At the center of this proposal lies an ambitious empirical effort to better understand the dynamics of legislative performance in Congress (at this stage of the work, in the 125 years from the end of Reconstruction in 1877 to 2002) that is grounded in a new theoretically-derived coding scheme to classify legislation and roll call votes by policy area. The project's ambition is to code all public statutes and roll calls from the first Congress to the present by utilizing this substantive approach to policy classification.

Having developed, refined, and tested this method for data collection and analysis, the project is deploying this tool to address and overcome limits posed by some leading features of current congressional research: the focus on short time series in the post-World War II period; the lack of content specification in the major preference-based and institutional theories addressing issues of legislative performance; and the measurement of productivity by simple counts without making the substance of what is produced an object of analysis. Thus at the heart of the proposal is an ambitious data measurement and collection effort that can advance the research the project has launched on the sources and character congressional outputs which are coded by policy type, significance, and discretionary content. This work also is geared to provide a public good for the profession in helping to place congressional studies as they develop on a more secure substantive basis.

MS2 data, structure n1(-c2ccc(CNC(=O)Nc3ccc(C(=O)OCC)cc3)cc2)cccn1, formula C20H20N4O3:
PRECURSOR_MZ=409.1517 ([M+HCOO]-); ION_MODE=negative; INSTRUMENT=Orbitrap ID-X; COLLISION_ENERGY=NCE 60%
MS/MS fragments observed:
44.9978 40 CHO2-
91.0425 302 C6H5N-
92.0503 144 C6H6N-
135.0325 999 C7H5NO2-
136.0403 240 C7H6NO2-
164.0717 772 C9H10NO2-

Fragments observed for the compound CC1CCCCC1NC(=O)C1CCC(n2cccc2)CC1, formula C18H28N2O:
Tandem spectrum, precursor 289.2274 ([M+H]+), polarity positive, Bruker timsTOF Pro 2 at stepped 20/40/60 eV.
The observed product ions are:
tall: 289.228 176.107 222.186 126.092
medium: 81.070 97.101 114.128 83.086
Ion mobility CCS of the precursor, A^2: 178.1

This proposal involves data collection and analysis efforts in two main areas. The researchers seek support to finish collecting the project's public statutes data. For the post-1946 period, it is possible to draw on NSF supported research, particularly the monumental effort of Baumgartner and Jones. The project also seeks support to help finish coding these public statutes and the full set of roll call data by its policy classification scheme. The research program's initial efforts have begun to lead to a widely useful dataset, and to initial papers and publications elaborating its rationale and discussing initial findings.

The broader impact of this proposal involves placing policy substance front and center. This research program has begun to develop fresh data on the substance of policy over a long period and to use this data to rigorously test and extend existing and new theory about legislative behavior. In the quest to think about legislative performance and related issues substantively, three traditions in the discipline are being joined: an older, presently inactive tradition of research on the difference made by variations in policy substance; currently robust scholarship on preferences and institutions; and themes in the historically-oriented subfield of American Political Development (APD) that has been especially interested in apprehending how large-scale changes to institutions, elections, the economy, and geopolitics map into policy outputs.

National Science Foundation (NSF)
Division of Social and Economic Sciences (SES)
Standard Grant (Standard)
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Brian D. Humes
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Yale University
New Haven
United States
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